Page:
English 101 Honors
Hip-Hop: Dead or Alive
Since the invention of the internet and P2P (peer 2 peer) downloading all genres of music have become victims of free music downloads and suffered in record sales. However, why has hip-hop music seemingly taken an extra hit? According to Billboard Magazine, “since 2000, rap sales dropped 44%,and declined to 10% of all music sales, which, while still a commanding figure when compared to other genres, is a significant drop from the 13% of all music sales where rap music regularly placed.” The more important statistic being its 3% drop in all music sales since this represents hip-hops decline relative to other popular genres of music, it shows hip-hop’s current struggle in the modern market. But is this the cause of a lack interest in the genre, or just an effect of the vast availability of free music?
Hip-hop as a genre has not lost its audience just the paying customers. The genre has 4 of the current top 10 and 10 of the top 20 on Billboard.com’s current top 100. Therefore, it is easy to determine its drop in sales is predominantly caused by the current trend of online downloading. The sad truth is that it doesn’t seem to be stopping any time soon either. According to The International Federation of the Phonographic Industry (IFPI) report on digital music, “95% of music downloads continue to be illegal.” Therefore, with most of its listeners being part of the tech-savvy youth, hip-hop as industry is weighed down by its loss of potential income. Now, even though the future forecast for hip-hop looks dismal, international efforts are being made to stop this trend. In Europe the EU and France in particular is even considering a three strike rule (Michael Santo). Perhaps this isn’t the answer either. Still some believe that with lower prices of the material, this downloading trend would reverse and result in consumers buying the better quality product (CDs) rather than download an illegal pirated version....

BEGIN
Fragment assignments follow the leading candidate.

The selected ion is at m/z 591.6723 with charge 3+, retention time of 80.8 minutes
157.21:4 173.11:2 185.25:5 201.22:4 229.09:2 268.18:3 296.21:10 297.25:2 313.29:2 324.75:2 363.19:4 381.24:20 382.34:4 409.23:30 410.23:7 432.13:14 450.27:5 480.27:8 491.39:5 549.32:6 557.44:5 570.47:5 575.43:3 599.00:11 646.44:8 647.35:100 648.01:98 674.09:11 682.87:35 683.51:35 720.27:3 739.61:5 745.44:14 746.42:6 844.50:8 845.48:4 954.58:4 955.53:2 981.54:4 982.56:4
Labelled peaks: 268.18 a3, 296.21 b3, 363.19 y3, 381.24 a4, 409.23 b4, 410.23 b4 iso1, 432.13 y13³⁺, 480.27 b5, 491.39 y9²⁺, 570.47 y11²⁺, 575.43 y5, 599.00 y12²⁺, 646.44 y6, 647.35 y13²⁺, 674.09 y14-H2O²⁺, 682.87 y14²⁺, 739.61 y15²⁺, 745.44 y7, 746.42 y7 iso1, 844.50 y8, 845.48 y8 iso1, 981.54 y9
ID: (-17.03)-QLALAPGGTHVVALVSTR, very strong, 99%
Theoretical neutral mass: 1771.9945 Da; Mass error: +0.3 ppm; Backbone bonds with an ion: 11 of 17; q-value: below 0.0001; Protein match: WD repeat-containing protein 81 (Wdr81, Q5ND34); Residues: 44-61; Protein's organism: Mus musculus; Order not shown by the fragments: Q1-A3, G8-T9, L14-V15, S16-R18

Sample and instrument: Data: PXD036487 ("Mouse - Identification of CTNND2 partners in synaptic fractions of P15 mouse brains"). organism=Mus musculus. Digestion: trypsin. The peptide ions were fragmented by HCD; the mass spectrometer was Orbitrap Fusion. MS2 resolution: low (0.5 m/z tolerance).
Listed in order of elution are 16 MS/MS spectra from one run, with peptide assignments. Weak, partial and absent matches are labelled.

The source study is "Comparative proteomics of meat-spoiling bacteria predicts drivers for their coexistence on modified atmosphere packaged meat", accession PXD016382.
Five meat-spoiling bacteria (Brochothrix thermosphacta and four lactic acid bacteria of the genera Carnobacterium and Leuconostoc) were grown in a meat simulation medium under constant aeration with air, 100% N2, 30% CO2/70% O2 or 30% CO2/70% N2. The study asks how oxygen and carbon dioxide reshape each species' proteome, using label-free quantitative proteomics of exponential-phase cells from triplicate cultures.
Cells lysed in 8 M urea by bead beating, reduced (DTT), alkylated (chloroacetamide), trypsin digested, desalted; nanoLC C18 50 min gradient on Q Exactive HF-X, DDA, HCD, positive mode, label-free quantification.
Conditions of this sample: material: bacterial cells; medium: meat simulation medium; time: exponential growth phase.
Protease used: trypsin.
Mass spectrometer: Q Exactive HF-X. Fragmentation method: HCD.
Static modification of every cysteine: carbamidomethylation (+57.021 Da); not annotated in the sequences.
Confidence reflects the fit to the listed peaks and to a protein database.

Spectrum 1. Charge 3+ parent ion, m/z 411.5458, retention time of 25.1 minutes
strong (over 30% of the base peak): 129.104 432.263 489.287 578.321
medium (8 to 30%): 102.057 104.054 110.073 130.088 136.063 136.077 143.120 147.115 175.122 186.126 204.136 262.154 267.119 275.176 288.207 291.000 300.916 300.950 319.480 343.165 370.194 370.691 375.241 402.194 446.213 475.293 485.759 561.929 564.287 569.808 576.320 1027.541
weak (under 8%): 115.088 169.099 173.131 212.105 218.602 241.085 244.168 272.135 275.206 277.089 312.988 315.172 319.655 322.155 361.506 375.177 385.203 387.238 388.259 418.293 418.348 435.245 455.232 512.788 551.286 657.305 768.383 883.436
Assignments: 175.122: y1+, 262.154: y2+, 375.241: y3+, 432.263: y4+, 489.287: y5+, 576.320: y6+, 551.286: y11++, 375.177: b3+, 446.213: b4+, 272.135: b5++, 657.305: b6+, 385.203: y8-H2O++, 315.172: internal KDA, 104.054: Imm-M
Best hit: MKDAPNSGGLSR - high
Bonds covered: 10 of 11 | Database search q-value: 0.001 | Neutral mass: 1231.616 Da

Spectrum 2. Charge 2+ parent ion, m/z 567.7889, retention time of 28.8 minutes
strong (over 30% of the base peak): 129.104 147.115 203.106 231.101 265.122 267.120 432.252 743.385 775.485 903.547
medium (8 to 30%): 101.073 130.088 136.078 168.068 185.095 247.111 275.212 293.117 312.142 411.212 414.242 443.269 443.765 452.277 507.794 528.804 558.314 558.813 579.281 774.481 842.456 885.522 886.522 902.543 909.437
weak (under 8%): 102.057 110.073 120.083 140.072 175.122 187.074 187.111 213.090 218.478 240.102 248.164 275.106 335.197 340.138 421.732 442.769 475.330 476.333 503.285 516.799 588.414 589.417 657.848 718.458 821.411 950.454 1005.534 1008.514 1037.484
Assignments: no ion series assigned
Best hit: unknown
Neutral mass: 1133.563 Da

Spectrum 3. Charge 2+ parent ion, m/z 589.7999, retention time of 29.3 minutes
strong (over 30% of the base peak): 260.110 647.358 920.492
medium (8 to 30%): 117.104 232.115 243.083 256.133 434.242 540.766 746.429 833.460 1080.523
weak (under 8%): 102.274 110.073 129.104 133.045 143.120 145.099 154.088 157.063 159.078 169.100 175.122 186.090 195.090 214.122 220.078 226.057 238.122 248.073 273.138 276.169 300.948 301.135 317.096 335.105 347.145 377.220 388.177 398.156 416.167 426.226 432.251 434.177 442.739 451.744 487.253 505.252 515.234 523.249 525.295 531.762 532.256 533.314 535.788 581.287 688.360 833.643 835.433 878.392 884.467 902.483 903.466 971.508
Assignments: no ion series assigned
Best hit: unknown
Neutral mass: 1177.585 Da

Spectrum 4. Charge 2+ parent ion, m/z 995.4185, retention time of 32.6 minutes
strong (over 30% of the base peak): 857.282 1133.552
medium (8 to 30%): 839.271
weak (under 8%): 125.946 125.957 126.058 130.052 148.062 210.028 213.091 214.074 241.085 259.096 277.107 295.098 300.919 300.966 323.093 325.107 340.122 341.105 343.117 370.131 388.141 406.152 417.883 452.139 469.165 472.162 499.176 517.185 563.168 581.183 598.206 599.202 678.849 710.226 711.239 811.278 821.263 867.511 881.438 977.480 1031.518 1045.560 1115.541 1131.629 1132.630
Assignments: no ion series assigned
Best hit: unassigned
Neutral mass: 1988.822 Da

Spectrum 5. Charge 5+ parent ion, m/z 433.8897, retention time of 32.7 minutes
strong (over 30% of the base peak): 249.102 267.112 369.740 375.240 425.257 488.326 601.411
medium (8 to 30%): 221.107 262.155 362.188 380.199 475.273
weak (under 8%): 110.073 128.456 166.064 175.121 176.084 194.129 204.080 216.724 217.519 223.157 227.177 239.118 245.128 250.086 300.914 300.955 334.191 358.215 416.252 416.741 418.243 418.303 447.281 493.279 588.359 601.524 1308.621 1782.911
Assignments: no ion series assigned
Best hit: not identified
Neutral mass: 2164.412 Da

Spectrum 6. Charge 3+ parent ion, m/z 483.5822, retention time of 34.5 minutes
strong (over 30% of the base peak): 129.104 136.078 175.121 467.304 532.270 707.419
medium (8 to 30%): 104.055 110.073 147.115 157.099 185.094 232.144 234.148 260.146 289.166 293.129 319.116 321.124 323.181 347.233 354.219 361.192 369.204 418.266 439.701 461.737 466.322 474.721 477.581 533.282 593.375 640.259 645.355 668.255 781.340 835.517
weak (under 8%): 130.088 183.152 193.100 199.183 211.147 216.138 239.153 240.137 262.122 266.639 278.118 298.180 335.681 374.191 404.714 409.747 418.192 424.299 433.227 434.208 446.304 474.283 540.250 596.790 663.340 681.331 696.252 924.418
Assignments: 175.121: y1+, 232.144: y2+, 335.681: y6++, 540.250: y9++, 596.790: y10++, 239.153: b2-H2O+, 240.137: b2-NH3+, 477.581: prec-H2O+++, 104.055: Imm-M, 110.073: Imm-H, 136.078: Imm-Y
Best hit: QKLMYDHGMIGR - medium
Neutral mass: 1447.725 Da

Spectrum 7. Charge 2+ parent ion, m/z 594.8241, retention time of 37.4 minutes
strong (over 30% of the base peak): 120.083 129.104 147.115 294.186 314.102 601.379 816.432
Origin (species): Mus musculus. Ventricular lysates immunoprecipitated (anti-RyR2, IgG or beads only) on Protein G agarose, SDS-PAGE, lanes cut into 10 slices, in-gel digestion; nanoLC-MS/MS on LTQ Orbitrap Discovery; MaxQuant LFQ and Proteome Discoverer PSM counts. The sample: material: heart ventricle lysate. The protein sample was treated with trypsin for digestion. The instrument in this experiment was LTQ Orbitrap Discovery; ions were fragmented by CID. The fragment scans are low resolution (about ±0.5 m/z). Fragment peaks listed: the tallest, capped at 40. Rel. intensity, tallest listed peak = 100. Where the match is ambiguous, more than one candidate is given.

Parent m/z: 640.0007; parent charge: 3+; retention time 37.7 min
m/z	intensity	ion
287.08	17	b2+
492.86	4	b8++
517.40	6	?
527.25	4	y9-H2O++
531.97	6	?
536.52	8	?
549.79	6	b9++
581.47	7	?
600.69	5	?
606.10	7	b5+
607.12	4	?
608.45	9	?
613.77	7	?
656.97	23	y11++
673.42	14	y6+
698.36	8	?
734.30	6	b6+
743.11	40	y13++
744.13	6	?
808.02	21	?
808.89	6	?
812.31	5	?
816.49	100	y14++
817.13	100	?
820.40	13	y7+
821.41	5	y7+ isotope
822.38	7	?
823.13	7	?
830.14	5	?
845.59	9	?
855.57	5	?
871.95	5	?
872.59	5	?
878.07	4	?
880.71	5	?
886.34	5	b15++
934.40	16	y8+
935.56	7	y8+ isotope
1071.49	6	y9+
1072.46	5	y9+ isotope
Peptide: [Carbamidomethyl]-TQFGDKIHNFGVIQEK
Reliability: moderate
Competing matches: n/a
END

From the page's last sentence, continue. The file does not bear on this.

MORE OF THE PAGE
Cited: Drake, David. "The "Death" of Hip-Hop." Stylus Magazine 16 Mar. 2005. Print.
"Hot 100." Web.
Santo, Michael. "95% of Music Downloads are Illegal: IFPI." 19 Jan. 2009. Web.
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